By Rod Symington, WSF Referees and Rules Committee
This month we have yet another amazing story from the Wonderful World of Squash. Admittedly, squash is a very complex game, with arcane terminology and eccentric rules. But some things are elementary – or so I thought, until I read this month’s submission.
“Here’s a scenario for you,” wrote the Editor, “that I saw at the US Skill Level Championships.”
A young player (a junior, actually) was playing in the Men’s 5.5 skill levels. With the score 10-9 in the first game (in his favor), his opponent hit a ball tight along the left wall. The kid barely got to the ball (but did so clearly to everyone watching). In scraping the ball off the wall, he hit a dropshot to the left front. The opponent had already moved to the right front thinking that was the only place the ball could go. He made no attempt to get to the ball at the left front, so the kid won the game 11-9.
However, the opponent then proceeded to plead his case to the referee saying that he thought the ball was down. The referee said the ball was good, 11-9, and the kid walks off the court. After pleading his case some more, the opponent then switches to: “Well then, we have to play a let because I stopped. I thought the ball was down.” He then continued with his argument that he had stopped playing, so a let should be played.
To everyone’s dismay, the referee finally capitulated and, after 90 seconds, told the kid who had come back to the court that they were going to play a let. The opponent then won the point and ultimately the game.
So what can we learn from this? First, that the Referee made a bad decision. Once a game is over and the players have left the court, there can be no appeal about anything that happened in that game. The Referee was wrong to order the last rally to be re-played, even if the complaining player had been correct (which he wasn’t). If you wish to appeal about something (e.g., that the ball is broken), do it before you leave the court. Leaving the court at the end of a game or a match signifies: “I accept that the game (or match) is over.”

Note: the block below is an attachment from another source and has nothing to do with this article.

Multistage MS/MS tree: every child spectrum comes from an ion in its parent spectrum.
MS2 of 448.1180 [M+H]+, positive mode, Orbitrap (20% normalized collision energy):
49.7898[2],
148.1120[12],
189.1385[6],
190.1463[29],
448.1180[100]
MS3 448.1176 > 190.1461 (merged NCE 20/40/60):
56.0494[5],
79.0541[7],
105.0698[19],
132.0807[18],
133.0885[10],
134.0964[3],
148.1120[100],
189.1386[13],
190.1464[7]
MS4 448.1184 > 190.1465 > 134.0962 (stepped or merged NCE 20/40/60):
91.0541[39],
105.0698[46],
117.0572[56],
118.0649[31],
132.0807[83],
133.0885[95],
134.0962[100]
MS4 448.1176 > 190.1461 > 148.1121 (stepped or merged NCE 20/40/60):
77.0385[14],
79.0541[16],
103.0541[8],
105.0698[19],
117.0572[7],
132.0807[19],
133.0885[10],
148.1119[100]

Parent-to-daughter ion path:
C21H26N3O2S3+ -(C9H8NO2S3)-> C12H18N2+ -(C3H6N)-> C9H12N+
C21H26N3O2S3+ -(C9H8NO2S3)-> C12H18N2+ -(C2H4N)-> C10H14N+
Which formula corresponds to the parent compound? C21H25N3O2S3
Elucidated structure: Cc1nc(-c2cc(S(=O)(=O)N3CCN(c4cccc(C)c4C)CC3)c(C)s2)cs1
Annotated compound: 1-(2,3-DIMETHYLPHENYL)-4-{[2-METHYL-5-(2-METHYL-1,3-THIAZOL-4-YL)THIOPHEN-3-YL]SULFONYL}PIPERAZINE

Second, it is clear from the described scenario that the player was beaten and lost the rally. To say: “I stopped because I thought the ball was down” is nonsense. The ball was not down, and you made a mistake in thinking it was. This is no different from any other mistake you make on the squash court, like hitting the tin, or serving the ball out.
Third, whatever happened to fair play? In the above scenario there is only one possible course of action for the player: admit you lost the rally and the game, and get ready for the next game. Convincing the Referee that the last rally should be replayed on totally spurious grounds is unworthy of any fair-minded player. Once again we have a match for which the score will be entered in the record book with an asterisk: *Game won unfairly.
Are we making progress? Are players becoming more knowledgeable about the Rules? Is the standard of refereeing improving? I used to think so, but when I read about episodes such as the one described above, I have my doubts. Are such episodes aberrations? And if not, what can we do to improve matters?